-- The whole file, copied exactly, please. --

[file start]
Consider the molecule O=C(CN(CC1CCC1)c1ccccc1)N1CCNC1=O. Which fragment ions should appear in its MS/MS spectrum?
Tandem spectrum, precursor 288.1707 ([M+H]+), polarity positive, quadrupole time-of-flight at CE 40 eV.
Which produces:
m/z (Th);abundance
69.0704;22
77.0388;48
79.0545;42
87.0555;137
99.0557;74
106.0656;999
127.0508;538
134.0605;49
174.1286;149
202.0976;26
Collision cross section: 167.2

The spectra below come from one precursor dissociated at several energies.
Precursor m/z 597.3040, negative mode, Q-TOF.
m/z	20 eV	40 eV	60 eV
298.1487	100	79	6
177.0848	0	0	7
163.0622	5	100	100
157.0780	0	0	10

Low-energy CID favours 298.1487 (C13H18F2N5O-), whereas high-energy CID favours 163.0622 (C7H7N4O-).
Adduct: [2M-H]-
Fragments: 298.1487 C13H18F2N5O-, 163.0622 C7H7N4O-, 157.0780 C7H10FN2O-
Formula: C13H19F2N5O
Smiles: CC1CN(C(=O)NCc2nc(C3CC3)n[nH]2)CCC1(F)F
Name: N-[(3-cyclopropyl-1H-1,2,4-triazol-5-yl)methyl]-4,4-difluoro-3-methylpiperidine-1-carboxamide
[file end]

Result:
Consider the molecule O=C(CN(CC1CCC1)c1ccccc1)N1CCNC1=O. Which fragment ions should appear in its MS/MS spectrum?
Tandem spectrum, precursor 288.1707 ([M+H]+), polarity positive, quadrupole time-of-flight at CE 40 eV.
Which produces:
m/z (Th);abundance
69.0704;22
77.0388;48
79.0545;42
87.0555;137
99.0557;74
106.0656;999
127.0508;538
134.0605;49
174.1286;149
202.0976;26
Collision cross section: 167.2

The spectra below come from one precursor dissociated at several energies.
Precursor m/z 597.3040, negative mode, Q-TOF.
m/z	20 eV	40 eV	60 eV
298.1487	100	79	6
177.0848	0	0	7
163.0622	5	100	100
157.0780	0	0	10

Low-energy CID favours 298.1487 (C13H18F2N5O-), whereas high-energy CID favours 163.0622 (C7H7N4O-).
Adduct: [2M-H]-
Fragments: 298.1487 C13H18F2N5O-, 163.0622 C7H7N4O-, 157.0780 C7H10FN2O-
Formula: C13H19F2N5O
Smiles: CC1CN(C(=O)NCc2nc(C3CC3)n[nH]2)CCC1(F)F
Name: N-[(3-cyclopropyl-1H-1,2,4-triazol-5-yl)methyl]-4,4-difluoro-3-methylpiperidine-1-carboxamide